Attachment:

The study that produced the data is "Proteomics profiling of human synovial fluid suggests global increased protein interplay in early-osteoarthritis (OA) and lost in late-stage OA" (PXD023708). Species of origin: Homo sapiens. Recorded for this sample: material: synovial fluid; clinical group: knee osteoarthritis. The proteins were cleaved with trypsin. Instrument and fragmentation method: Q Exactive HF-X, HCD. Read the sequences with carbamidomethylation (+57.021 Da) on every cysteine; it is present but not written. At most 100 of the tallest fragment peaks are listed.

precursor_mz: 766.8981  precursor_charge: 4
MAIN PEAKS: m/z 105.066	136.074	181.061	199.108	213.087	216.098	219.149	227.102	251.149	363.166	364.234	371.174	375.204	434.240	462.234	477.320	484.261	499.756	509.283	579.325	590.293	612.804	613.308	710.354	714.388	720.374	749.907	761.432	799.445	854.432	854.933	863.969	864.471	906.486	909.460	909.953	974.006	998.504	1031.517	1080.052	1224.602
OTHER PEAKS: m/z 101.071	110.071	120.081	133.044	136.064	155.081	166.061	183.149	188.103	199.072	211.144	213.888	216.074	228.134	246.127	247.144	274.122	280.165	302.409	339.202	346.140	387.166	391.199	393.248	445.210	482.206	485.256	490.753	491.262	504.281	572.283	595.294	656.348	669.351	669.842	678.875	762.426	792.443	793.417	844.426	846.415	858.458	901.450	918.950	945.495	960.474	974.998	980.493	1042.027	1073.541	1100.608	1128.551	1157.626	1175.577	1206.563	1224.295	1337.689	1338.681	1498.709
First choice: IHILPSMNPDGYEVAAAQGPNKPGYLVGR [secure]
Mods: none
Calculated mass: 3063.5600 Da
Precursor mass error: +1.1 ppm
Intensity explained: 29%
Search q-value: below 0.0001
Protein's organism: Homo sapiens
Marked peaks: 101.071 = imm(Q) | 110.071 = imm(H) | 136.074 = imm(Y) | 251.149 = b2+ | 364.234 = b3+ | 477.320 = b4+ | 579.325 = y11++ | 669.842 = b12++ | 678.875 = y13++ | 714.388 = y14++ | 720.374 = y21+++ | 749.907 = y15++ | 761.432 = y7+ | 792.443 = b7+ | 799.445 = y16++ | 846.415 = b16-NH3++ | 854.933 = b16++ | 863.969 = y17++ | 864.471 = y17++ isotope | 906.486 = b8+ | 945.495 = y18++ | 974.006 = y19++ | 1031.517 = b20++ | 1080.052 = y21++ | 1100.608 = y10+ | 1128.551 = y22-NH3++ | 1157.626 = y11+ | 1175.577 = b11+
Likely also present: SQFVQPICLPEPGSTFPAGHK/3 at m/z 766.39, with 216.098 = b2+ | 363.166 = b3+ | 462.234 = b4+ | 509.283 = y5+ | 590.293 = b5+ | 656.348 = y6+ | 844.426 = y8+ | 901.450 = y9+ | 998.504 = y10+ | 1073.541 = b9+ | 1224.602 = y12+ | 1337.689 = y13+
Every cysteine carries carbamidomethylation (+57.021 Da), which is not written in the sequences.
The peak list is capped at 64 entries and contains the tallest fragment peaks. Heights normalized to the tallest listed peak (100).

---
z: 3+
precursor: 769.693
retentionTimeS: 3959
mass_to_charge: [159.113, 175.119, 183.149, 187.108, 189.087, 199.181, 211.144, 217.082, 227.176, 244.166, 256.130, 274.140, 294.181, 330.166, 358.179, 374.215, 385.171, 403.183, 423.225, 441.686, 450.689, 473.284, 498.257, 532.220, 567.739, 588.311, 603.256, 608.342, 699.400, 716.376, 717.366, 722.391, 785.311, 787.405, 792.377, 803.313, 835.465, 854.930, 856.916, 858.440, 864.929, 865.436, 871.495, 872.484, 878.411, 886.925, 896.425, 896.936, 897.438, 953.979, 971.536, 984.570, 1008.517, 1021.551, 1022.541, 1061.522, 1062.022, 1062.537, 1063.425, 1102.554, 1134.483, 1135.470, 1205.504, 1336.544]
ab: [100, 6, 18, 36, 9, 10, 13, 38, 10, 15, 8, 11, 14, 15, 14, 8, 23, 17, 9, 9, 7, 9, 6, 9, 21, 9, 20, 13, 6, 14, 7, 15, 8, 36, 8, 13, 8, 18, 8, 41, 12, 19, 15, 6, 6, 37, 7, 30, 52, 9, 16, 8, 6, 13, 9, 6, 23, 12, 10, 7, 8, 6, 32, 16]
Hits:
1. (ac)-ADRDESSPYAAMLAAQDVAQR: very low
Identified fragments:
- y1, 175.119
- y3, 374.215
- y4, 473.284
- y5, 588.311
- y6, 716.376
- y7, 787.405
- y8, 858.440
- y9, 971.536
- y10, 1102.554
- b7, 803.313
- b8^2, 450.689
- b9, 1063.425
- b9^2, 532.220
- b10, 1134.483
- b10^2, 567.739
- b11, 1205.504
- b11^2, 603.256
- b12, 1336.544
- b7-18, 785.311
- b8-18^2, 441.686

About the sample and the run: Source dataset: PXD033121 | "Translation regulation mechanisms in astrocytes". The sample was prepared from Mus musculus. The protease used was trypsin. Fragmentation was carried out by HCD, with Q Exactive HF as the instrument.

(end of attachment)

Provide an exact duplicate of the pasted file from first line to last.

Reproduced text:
The study that produced the data is "Proteomics profiling of human synovial fluid suggests global increased protein interplay in early-osteoarthritis (OA) and lost in late-stage OA" (PXD023708). Species of origin: Homo sapiens. Recorded for this sample: material: synovial fluid; clinical group: knee osteoarthritis. The proteins were cleaved with trypsin. Instrument and fragmentation method: Q Exactive HF-X, HCD. Read the sequences with carbamidomethylation (+57.021 Da) on every cysteine; it is present but not written. At most 100 of the tallest fragment peaks are listed.

precursor_mz: 766.8981  precursor_charge: 4
MAIN PEAKS: m/z 105.066	136.074	181.061	199.108	213.087	216.098	219.149	227.102	251.149	363.166	364.234	371.174	375.204	434.240	462.234	477.320	484.261	499.756	509.283	579.325	590.293	612.804	613.308	710.354	714.388	720.374	749.907	761.432	799.445	854.432	854.933	863.969	864.471	906.486	909.460	909.953	974.006	998.504	1031.517	1080.052	1224.602
OTHER PEAKS: m/z 101.071	110.071	120.081	133.044	136.064	155.081	166.061	183.149	188.103	199.072	211.144	213.888	216.074	228.134	246.127	247.144	274.122	280.165	302.409	339.202	346.140	387.166	391.199	393.248	445.210	482.206	485.256	490.753	491.262	504.281	572.283	595.294	656.348	669.351	669.842	678.875	762.426	792.443	793.417	844.426	846.415	858.458	901.450	918.950	945.495	960.474	974.998	980.493	1042.027	1073.541	1100.608	1128.551	1157.626	1175.577	1206.563	1224.295	1337.689	1338.681	1498.709
First choice: IHILPSMNPDGYEVAAAQGPNKPGYLVGR [secure]
Mods: none
Calculated mass: 3063.5600 Da
Precursor mass error: +1.1 ppm
Intensity explained: 29%
Search q-value: below 0.0001
Protein's organism: Homo sapiens
Marked peaks: 101.071 = imm(Q) | 110.071 = imm(H) | 136.074 = imm(Y) | 251.149 = b2+ | 364.234 = b3+ | 477.320 = b4+ | 579.325 = y11++ | 669.842 = b12++ | 678.875 = y13++ | 714.388 = y14++ | 720.374 = y21+++ | 749.907 = y15++ | 761.432 = y7+ | 792.443 = b7+ | 799.445 = y16++ | 846.415 = b16-NH3++ | 854.933 = b16++ | 863.969 = y17++ | 864.471 = y17++ isotope | 906.486 = b8+ | 945.495 = y18++ | 974.006 = y19++ | 1031.517 = b20++ | 1080.052 = y21++ | 1100.608 = y10+ | 1128.551 = y22-NH3++ | 1157.626 = y11+ | 1175.577 = b11+
Likely also present: SQFVQPICLPEPGSTFPAGHK/3 at m/z 766.39, with 216.098 = b2+ | 363.166 = b3+ | 462.234 = b4+ | 509.283 = y5+ | 590.293 = b5+ | 656.348 = y6+ | 844.426 = y8+ | 901.450 = y9+ | 998.504 = y10+ | 1073.541 = b9+ | 1224.602 = y12+ | 1337.689 = y13+
Every cysteine carries carbamidomethylation (+57.021 Da), which is not written in the sequences.
The peak list is capped at 64 entries and contains the tallest fragment peaks. Heights normalized to the tallest listed peak (100).

---
z: 3+
precursor: 769.693
retentionTimeS: 3959
mass_to_charge: [159.113, 175.119, 183.149, 187.108, 189.087, 199.181, 211.144, 217.082, 227.176, 244.166, 256.130, 274.140, 294.181, 330.166, 358.179, 374.215, 385.171, 403.183, 423.225, 441.686, 450.689, 473.284, 498.257, 532.220, 567.739, 588.311, 603.256, 608.342, 699.400, 716.376, 717.366, 722.391, 785.311, 787.405, 792.377, 803.313, 835.465, 854.930, 856.916, 858.440, 864.929, 865.436, 871.495, 872.484, 878.411, 886.925, 896.425, 896.936, 897.438, 953.979, 971.536, 984.570, 1008.517, 1021.551, 1022.541, 1061.522, 1062.022, 1062.537, 1063.425, 1102.554, 1134.483, 1135.470, 1205.504, 1336.544]
ab: [100, 6, 18, 36, 9, 10, 13, 38, 10, 15, 8, 11, 14, 15, 14, 8, 23, 17, 9, 9, 7, 9, 6, 9, 21, 9, 20, 13, 6, 14, 7, 15, 8, 36, 8, 13, 8, 18, 8, 41, 12, 19, 15, 6, 6, 37, 7, 30, 52, 9, 16, 8, 6, 13, 9, 6, 23, 12, 10, 7, 8, 6, 32, 16]
Hits:
1. (ac)-ADRDESSPYAAMLAAQDVAQR: very low
Identified fragments:
- y1, 175.119
- y3, 374.215
- y4, 473.284
- y5, 588.311
- y6, 716.376
- y7, 787.405
- y8, 858.440
- y9, 971.536
- y10, 1102.554
- b7, 803.313
- b8^2, 450.689
- b9, 1063.425
- b9^2, 532.220
- b10, 1134.483
- b10^2, 567.739
- b11, 1205.504
- b11^2, 603.256
- b12, 1336.544
- b7-18, 785.311
- b8-18^2, 441.686

About the sample and the run: Source dataset: PXD033121 | "Translation regulation mechanisms in astrocytes". The sample was prepared from Mus musculus. The protease used was trypsin. Fragmentation was carried out by HCD, with Q Exactive HF as the instrument.